Residential Real Estate
Closed sales of both single-family homes and condominiums increased on a year-over-year basis in all six First District states in June. Contacts in the real estate industry say that sellers seem to be recovering from the harsh winter weather, and increased activity that began to show up in the last Beige Book continues. June represented the first year-over-year increase in closed sales of single-family homes for Massachusetts in 8 months. In Boston, where sales increased 10.2 percent, the volume numbers were near record highs. Median sales price increased from a year earlier on single-family homes in half the First District states and fell in Vermont, Connecticut, and Maine. Contacts in Massachusetts characterize the price appreciation as modest. Pending sales increased from July 2014 for nearly every state in the First District; the exception was condos in Maine. Inventory has decreased in every state but Connecticut. Massachusetts contacts say building and zoning laws continue to make new construction difficult. Contacts say low inventory has created a strong "sellers' market." Additionally, the available months of supply decreased in every state's single-family home market. The number of days spent on the market also decreased for both single-family homes and condos in most New England states.
Contacts express a generally optimistic outlook as the market continues to recover from the unseasonably slow winter. Some note that sellers may still be working on repairs before putting homes on the market and expect upward trends in sales and prices to continue into the fall. Many are weary of the inventory shortage and express concern that rising prices and potentially increasing interest rates will begin to present financing issues for buyers
Commercial Real Estate
Contacts in the First District give mostly upbeat reports concerning the region's commercial real estate markets. Extending trends reported last time, office rents in Boston continue to climb, office vacancy rates continue to fall, and investors are pushing prices for Boston's commercial properties to near all-time highs. A few Boston contacts note that, over the past couple of years, the pace of delivery of new office space has been slow relative to historical norms under similar market conditions, contributing to the recent surge in rents. However, contacts also report that there has been a modest uptick in office construction activity in Boston's Seaport and Financial districts, involving a combination of pre-leased space and unleased space, and in some cases incorporating additional uses such as retail and residential space. Construction of hospitals and related facilities also continues to expand in the Boston area.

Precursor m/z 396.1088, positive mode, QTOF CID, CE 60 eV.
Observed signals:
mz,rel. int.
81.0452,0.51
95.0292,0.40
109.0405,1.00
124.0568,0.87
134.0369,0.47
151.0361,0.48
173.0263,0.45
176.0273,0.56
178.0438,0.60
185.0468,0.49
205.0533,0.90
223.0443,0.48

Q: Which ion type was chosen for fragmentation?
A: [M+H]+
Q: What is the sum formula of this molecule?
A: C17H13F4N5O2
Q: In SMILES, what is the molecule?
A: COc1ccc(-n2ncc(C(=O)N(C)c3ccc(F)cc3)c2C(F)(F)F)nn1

In Providence, office leasing activity experienced only a very modest summer slowdown, maintaining a decent pace that is expected to strengthen come September; a contact in that city reports that the number of large blocks of vacant office space is down considerably in recent months. The Portland area continues to see strong leasing activity across the office, retail, and industrial sectors, pushing vacancy rates into the single digits, and the city's hotels are enjoying very high occupancy rates. In Hartford, leasing activity is light amid flat economic activity but the city's investment sales market remains strong and has recently attracted the interest of foreign buyers. A regional lender to commercial real estate notes that his bank saw a recent spike in loan payoffs resulting from an increased number of property sales among its borrowers; at the same time, it struggles to secure new lending opportunities amid fierce competition from insurance company lenders and from the commercial mortgage backed securities market.
The shortage of skilled construction workers and accompanying wage pressure continues to weigh on the outlook for construction activity in Boston--according to one contact, within the next six months relevant labor costs in the metropolitan area could rise to levels that would significantly curtail construction activity relative to current plans. With the exception of a Hartford contact--whose outlook is modestly pessimistic--most commercial real estate contacts are optimistic concerning leasing fundamentals moving forward, but Boston contacts continue to be "nervous" about current high sales prices and low capitalization rates.